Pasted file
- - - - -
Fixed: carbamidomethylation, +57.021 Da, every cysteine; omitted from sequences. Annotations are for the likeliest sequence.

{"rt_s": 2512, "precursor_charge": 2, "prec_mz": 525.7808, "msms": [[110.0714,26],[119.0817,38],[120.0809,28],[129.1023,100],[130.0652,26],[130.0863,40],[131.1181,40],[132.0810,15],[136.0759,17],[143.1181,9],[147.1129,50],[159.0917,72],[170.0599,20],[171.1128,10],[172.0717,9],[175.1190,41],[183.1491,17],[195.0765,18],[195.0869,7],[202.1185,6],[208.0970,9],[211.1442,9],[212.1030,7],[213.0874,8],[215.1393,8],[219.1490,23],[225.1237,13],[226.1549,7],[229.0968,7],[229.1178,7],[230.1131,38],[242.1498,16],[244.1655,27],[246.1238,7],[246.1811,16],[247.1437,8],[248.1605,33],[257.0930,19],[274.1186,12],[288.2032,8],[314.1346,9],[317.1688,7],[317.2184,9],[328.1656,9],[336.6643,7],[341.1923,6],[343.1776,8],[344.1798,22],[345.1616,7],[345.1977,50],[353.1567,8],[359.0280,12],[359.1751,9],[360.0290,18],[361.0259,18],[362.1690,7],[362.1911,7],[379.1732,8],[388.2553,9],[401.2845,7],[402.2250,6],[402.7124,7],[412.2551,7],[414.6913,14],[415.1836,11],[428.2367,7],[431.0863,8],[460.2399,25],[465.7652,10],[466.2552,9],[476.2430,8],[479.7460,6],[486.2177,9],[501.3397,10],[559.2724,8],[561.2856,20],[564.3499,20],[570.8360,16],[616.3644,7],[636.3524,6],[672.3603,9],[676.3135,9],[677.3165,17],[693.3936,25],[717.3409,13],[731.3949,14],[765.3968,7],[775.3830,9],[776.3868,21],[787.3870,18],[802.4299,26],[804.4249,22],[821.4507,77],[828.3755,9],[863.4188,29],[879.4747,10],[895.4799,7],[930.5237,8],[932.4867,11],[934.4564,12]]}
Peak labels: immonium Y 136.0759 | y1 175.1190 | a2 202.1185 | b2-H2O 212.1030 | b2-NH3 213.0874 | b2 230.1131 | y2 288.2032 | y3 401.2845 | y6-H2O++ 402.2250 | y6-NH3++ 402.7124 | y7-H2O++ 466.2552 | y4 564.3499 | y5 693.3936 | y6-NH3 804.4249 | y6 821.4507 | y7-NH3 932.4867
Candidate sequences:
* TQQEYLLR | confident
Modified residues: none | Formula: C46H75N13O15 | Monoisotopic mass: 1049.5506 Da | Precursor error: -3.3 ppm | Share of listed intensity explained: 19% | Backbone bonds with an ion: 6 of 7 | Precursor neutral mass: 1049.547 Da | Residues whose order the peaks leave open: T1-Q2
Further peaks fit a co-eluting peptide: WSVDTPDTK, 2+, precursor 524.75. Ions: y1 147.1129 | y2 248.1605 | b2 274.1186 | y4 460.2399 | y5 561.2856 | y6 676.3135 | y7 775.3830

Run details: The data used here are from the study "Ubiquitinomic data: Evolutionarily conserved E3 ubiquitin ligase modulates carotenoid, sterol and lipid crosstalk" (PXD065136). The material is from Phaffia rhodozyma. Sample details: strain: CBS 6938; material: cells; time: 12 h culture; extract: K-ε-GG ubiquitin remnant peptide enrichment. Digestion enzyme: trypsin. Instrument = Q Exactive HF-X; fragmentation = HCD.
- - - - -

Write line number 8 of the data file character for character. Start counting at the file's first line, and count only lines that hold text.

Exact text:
Run details: The data used here are from the study "Ubiquitinomic data: Evolutionarily conserved E3 ubiquitin ligase modulates carotenoid, sterol and lipid crosstalk" (PXD065136). The material is from Phaffia rhodozyma. Sample details: strain: CBS 6938; material: cells; time: 12 h culture; extract: K-ε-GG ubiquitin remnant peptide enrichment. Digestion enzyme: trypsin. Instrument = Q Exactive HF-X; fragmentation = HCD.